Aleema Omotoni on examining community in Everyone’s Thinking It

"Being around people that “get it” makes you feel less alone and less afraid, but a crucial benefit to finding community is the language you can gain."


At an elite boarding school in the English countryside, Nigerian cousins Iyanu and Kitan are thrown into the middle of a schoolwide conspiracy when everyone’s juicy secrets are released “Burn Book style” the week before the annual Valentine’s Day Ball… Within the walls of Wodebury Hall, reputation is everything. This guest post is written by Aleema Omotoni, author of Everyone’s Thinking It. 

Everyone’s Thinking It tells the story of Iyanu and Kitan, estranged Nigerian cousins at Wodebury Hall— an elite boarding school in England— when the Year Twelve students’ secrets are revealed the week before the annual Valentine’s Day Ball.

I wrote the first draft at a time when community was on a lot of our minds. It was 2020, the middle of lockdown, and I was at university over zoom.

I needed an escape, an outlet for the struggles of this period. So I sought joy in my writing, an effort to create a world of hope despite the traumas around. This was the perfect recipe for pondering the meaning of community, and it naturally became a central theme I wanted to examine in my book.

Through all the characters in Everyone’s Thinking It, I explore several different kinds of community. From the Villar brothers’ Black boyhood and QPOC found family between Iyanu and her friends Quincy, Jordan and Navin, to intergenerational Black girlhood with Kitan, Iyanu, her younger sister Feyi, her mother and Quincy’s mother.

But the core journey of community is the relationship between Iyanu and Kitan. In a situation like the one you find them, with their shared experiences of misogynoir, one would think that they would find community and a safe space in each other at Wodebury Hall. So I decided to delve into the journey of getting to that place. What happens when you’re estranged from someone who you can be in community with? What can the process of growing back to each other look like?

They’re two highly melanated Black girls coming of age, understanding desirability and trying to find love in all it’s forms: self, familial, platonic and romantic. As such, the key to finding community was not just about an escape from loneliness and social isolation like Iyanu experiences, or an escape from self-sabotage and fear like Kitan grapples with. I decided to utilise the importance of language to finding community in their journey to that place.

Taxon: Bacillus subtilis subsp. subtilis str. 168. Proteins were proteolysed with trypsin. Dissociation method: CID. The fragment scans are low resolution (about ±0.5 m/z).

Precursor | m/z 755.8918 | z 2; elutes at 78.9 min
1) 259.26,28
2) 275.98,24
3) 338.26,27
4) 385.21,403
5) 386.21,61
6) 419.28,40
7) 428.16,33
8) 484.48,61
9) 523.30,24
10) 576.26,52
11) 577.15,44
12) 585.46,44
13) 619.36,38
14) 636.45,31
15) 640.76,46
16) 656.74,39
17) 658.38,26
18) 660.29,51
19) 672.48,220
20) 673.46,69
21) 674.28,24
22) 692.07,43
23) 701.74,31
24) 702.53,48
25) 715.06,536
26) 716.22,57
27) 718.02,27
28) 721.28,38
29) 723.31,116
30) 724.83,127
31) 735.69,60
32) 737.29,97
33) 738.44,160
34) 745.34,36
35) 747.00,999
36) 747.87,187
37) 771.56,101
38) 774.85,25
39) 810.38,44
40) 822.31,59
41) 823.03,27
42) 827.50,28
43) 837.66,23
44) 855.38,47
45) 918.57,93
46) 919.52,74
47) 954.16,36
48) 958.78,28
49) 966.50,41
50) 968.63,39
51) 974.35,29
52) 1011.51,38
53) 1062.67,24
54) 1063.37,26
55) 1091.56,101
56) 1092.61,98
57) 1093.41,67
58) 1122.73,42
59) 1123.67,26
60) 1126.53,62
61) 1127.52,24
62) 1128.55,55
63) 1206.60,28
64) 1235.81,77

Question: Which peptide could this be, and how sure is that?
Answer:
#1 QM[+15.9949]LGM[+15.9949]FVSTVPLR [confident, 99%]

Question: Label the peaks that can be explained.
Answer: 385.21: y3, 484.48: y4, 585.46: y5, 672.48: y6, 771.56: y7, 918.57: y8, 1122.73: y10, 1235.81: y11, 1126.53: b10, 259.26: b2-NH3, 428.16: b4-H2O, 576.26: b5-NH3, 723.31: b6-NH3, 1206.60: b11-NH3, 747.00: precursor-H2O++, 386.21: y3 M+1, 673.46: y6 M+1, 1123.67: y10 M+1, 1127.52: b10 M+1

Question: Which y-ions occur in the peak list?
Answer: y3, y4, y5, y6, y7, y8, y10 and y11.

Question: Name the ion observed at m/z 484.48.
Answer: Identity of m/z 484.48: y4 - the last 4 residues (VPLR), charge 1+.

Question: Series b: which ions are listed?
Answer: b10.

Being around people that “get it” makes you feel less alone and less afraid, but a crucial benefit to finding community is the language you can gain. Over the years, words like misogynoir, colourism, monosexism, heteronormativity and so many others have opened up reality in a way I never knew could be given voice to until I heard them.

You acquire a way to express and understand feelings and experiences you were previously unable to explain. Having the language compounds the feeling of being less alone because the very fact that the language exists means that someone else has been though the same thing, someone else understands what you’re feeling. Suddenly, there is a tangibility to your experiences both internal and external that makes you feel seen.

Iyanu goes through this explicitly with WeCreate, the online magazine for QWOC that she discovers during a very difficult time. But I also represent this conceptually through Iyanu and Kitan’s relationship. When they were younger and still close, they didn’t talk about their experiences; they didn’t put a voice to their feelings. When they eventually became estranged, they didn’t talk at all. Including the value of language to their eventual reconciliation is what ultimately allows them to grow to that place of community and find a safe space in one another. Without giving too much away, they’re able to relieve the pressure of old wounds and finally see their experiences through the other’s eyes. Because even when having the language allows you to recognise sameness, it enables each person to show the uniqueness of their own personal journey.

Developing this arc for Iyanu and Kitan was really helpful narratively because it allowed for a balance between reconciliation and understanding that these things take time. It didn’t solve all their problems, but it created an avenue to the place I’m certain they will eventually get to. Iyanu and Kitan learn that things left unsaid can be a weight, but ultimately, having community will always help you carry it and make you feel less alone.

Everyone’s Thinking It by Aleema Omotoni is out on 17th August. (Scholastic)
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